Remove one portion of the dough from the refrigerator and place on a lightly floured work surface. Roll out the dough until it is 1/4 inch (1 cm) thick. Using a lightly floured 2 inch (5 cm) round fluted cookie cutter, cut out the cookies, placing them on the prepared sheet. Place the baking sheet of cut out cookies in the refrigerator for about 15 -20 minutes to chill the dough. Meanwhile, in a small bowl, whisk the egg with the water for the egg wash. Remove the cookies from the refrigerator and brush the tops with the egg wash. Then, with the tines of a fork (or I like to use the end of a toothpick), make a crisscross pattern on the top of each cookie. Bake cookies in the preheated oven for about 12 – 14 minutes (depending on size of cookie) or until golden brown around the edges.

Cool cookies on wire rack. Store in an airtight container for up to a week.

Makes about 3 dozen cookies.
(using a 3 inch cutter gave me a larger cookie which numbered 18 total)

My organic eggs, since I’ve yet to procure “my girls” for the very real deal :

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The recipe calls for the use of a 2 inch cookie / biscuit cutter however I used a 3 inch cutter, making for a tad larger cookie. Instead of 3 dozen cookies I had 18. If you wanted to be festive, I don’t know why you couldn’t use fun cookie cutters, say pumpkins, or leaves, or turkeys, or snowmen. . .as these are not sugar cookies but a rolled and cut cookie all the same.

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I’m not a big fan of egg wash as I think it “yellows” the top of the cookie and “seals” the tops often allowing the cookies to get mushy after a day or so rather than staying nice and crisp–when I make these again, I won’t use egg. . .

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When you use a fork to crisscross the top of the cookies, use the back of the fork–the front of the fork will cause the soft raw cookies to pull–the back keeps the lines smooth.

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Not too sweet with a slight saltiness offering a clean buttery finish.
These could be fun little ice-cream sandwich base cookies or another type of filling sandwiched lovingly between theses thin little butter wafers of wonderment or even dipped in melted chocolate for a chocolate dipped sandy. . .skies the limit, but I prefer the simple buttery goodness.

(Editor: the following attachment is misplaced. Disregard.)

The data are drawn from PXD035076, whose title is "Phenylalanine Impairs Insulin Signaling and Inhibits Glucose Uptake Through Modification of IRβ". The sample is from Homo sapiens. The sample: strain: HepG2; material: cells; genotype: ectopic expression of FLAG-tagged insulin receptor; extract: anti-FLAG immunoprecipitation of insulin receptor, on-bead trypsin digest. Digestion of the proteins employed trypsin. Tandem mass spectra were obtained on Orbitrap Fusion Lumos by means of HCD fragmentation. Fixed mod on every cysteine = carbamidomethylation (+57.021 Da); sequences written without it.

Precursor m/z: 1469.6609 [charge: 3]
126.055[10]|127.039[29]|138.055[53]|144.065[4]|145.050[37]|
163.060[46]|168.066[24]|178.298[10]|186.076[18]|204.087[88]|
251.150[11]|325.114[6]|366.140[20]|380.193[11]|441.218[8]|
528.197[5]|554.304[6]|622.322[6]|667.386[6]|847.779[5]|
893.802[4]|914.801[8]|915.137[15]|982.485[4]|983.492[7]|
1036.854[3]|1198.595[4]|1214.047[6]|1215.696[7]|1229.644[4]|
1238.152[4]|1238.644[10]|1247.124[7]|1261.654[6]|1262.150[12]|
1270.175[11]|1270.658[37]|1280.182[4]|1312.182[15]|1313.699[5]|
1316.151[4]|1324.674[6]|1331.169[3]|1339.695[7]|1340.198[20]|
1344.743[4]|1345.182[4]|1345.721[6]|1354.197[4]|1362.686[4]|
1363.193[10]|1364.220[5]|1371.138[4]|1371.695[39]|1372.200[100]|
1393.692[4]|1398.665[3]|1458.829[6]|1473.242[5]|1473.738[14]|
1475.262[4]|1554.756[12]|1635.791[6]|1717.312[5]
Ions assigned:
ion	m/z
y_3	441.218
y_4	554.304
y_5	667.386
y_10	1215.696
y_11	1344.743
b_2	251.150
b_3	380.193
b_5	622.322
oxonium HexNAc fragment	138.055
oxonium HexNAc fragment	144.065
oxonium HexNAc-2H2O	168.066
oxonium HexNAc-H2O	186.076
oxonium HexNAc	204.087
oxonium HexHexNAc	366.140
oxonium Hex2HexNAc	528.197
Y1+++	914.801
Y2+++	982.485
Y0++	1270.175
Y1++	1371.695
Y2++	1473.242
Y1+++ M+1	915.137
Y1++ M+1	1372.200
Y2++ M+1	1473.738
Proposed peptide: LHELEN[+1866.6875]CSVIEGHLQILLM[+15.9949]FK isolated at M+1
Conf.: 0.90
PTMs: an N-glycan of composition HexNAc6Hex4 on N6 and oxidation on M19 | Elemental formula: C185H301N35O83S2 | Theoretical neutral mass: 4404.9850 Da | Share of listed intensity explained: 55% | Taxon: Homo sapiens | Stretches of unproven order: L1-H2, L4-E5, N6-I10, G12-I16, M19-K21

Pure Comfort to be sure
Bon Appétit

If You’re Afraid of Butter, Use Cream
Julia Child

Oh to be a child again

“Our hearts grow tender with childhood memories and love of kindred, and we are better throughout the year for having, in spirit, become a child again at Christmas-time.”
― Laura Ingalls Wilder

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(antique Santa figurine / Julie Cook / 2013)

There is a joyful magic, which sweeps in on the cold winds of late December, bringing to those of us lucky enough to be in its path, a respite from reality, albeit fleeting, full of wonder and awe. Children, with their innocence and almost reverent joy for the mysteries hidden, invoke a contagious mass amazement which spreads the ripples of excitement to the most jaded among us. Young, and now old, all seem to gather in anticipation of something most tantilizingly special.

Memories of happier times come rushing to the forefront of our adult minds with each inhaled scent of freshly baked cookies, roasted marshmallows, cinnamon sticks and peppermint candy canes. The laughter of children building snowmen, the angelic sound of choirs singing, the ringing of a single bell, and the dizzying din of the masses flooding the malls and stores each provide a bit of giddy excitement in even the most hardened of hearts.

The special magic which this time of year seems to create is enjoyed and savored by not only believers but by those of all faiths as well as non believers alike. Perhaps that is the true gift of this most treasured time—those who believe reawaken their vigilant search, looking for the ever present star as a continued sign that a King and Savior of all mankind, is once again re-born—As for those who do not believe, their hearts are made equally as light as the mystery and magic of what Christmas is all about, and has been about around this globe for centuries, is once again bathed in the radiant light of magical moments, anticipation in what can be, and the hopefulness that is once again ignited for all mankind.

My hopeful blessing to you all during this most special time of year is for Peace and Goodwill to all men, woman and children. Merry Christmas.